An unclassified section of a White House memorandum describing President Trump’s call with Ukrainian president Volodymyr Zelensky (Jim Bourg/Reuters)
I don’t have much to quarrel with in my friend Jonah Goldberg’s column. I just think we’re focused on different things.
The main thrust of Jonah’s argument is that President Trump brought the Ukraine problem on himself. To me, this is self-evident. That is why, though I oppose impeachment and removal, I have never agreed that the call was “perfect.” Indeed, I have wondered aloud how on earth the president — just a day after Bob Mueller’s disastrous congressional testimony ended any threat the Mueller probe posed to him — could put himself in a position to be credibly accused of seeking foreign interference in the election (such interference having been the rationale for Mueller’s appointment).
Readers may also recall that I have dismissed as ill-considered the GOP claim that there was no quid pro quo. I’m puzzled at how Republicans can simultaneously argue that there is insufficient circumstantial evidence that the president wanted investigations in exchange for accommodations (the defense aid and the White House visit), yet that there is overwhelming circumstantial evidence that political bias drove the FBI’s FISA abuses in the surveillance of Carter Page. I think there’s enough evidence to support both conclusions, even if the main players are in denial.
The president’s best Ukraine defense has always been that nothing of real consequence happened — Kyiv got its aid, President Zelensky got a high-profile audience with the U.S. president, and no investigations were required or commenced. Under those circumstances, impeachment is like turning a minor infraction into a capital case.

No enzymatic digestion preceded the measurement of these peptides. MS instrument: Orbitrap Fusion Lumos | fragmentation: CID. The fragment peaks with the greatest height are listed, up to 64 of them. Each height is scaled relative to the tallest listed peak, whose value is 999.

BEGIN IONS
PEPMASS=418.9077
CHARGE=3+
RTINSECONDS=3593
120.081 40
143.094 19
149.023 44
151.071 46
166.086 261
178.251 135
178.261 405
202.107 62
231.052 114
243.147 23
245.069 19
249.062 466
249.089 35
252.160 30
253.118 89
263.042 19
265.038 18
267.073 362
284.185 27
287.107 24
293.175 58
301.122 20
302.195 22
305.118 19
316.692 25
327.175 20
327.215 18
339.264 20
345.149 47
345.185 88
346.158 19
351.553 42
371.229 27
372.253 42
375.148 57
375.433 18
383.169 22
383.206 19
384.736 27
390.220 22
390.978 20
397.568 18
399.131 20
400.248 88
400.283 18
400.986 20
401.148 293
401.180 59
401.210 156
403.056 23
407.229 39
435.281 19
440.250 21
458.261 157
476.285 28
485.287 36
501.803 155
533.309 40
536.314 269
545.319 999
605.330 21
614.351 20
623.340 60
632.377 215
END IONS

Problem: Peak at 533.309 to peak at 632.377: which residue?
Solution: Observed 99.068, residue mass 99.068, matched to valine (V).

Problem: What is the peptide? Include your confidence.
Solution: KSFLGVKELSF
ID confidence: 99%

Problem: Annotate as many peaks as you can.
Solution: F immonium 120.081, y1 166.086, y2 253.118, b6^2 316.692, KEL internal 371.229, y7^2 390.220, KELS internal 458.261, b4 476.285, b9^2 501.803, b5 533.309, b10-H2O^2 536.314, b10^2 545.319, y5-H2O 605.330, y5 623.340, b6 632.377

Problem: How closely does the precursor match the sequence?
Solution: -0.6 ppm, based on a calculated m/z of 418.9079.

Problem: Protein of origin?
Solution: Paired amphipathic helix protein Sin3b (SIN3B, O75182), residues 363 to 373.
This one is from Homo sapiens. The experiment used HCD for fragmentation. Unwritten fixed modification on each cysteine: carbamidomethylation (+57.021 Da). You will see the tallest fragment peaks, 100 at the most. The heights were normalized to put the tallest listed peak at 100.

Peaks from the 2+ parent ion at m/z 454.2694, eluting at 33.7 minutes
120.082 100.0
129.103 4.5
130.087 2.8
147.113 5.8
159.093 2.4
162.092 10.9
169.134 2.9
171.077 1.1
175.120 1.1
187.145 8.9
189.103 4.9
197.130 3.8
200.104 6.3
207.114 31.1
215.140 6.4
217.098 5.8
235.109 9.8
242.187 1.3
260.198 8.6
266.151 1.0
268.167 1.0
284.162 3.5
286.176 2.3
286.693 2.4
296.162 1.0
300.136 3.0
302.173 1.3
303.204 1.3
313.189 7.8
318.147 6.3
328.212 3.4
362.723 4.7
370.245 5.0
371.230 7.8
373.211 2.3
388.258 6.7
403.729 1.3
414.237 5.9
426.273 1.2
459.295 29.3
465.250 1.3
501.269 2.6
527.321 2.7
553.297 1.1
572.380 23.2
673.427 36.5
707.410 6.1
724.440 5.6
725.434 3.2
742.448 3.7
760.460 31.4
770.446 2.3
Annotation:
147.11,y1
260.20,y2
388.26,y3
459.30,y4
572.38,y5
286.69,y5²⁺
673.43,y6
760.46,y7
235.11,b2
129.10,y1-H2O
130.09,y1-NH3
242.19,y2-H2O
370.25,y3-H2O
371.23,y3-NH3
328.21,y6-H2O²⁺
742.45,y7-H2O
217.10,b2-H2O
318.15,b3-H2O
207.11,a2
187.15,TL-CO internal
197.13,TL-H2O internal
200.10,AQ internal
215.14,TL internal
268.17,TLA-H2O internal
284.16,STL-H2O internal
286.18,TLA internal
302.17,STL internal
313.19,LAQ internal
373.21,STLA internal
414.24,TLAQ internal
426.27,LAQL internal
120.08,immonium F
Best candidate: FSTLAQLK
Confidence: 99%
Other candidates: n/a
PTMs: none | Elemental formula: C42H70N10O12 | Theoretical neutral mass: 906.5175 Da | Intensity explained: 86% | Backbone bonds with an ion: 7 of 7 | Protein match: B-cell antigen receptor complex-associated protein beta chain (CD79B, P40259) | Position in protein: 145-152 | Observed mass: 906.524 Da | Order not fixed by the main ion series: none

This is especially so given the immense evidence that the Obama administration colluded with foreign powers to investigate the 2016 Trump campaign, putting its foreign counterintelligence authorities in the service of partisan politics. The country would be torn apart by the outrage that millions of Americans would feel if the president they support were removed. It would confirm that we have a two-tiered system for judging political and legal wrongs, causing resentments that would not abate. There is no justification to do that when, in only ten months or so, we will have an election at which voters can remove the president if they are that incensed over Ukraine (or, better, if they find Ukraine to be emblematic of what irks them about Trump).
Jonah’s lament is that the president’s Republican supporters act as if he is blameless — a victim, in fact. He’s right. I think, though, that it’s perfectly reasonable to concede that the president did something inappropriate but find that the response of impeaching him is a partisan overreach.
To my mind, Ukraine does not hold a candle to the Obama administration’s Fast and Furious scandal (which involved the deception and stonewalling of Congress), the IRS scandal, the Benghazi scandal, or usurpation of Congress’s authority to make law. But there is not a chance that President Obama was going to be impeached over any of that, or all of it collectively. So, although President Trump brought his Ukraine problem on himself, the reaction to it is over the top — even acknowledging the force of Jonah’s contention that this is not license for Trump supporters to airbrush Ukraine and portray the president as a martyr.
I still think that, however one feels about the president, he is going to be out of office sometime between one and five years from now. But partisan impeachment is now a precedent likely to do lasting damage. That’s more important.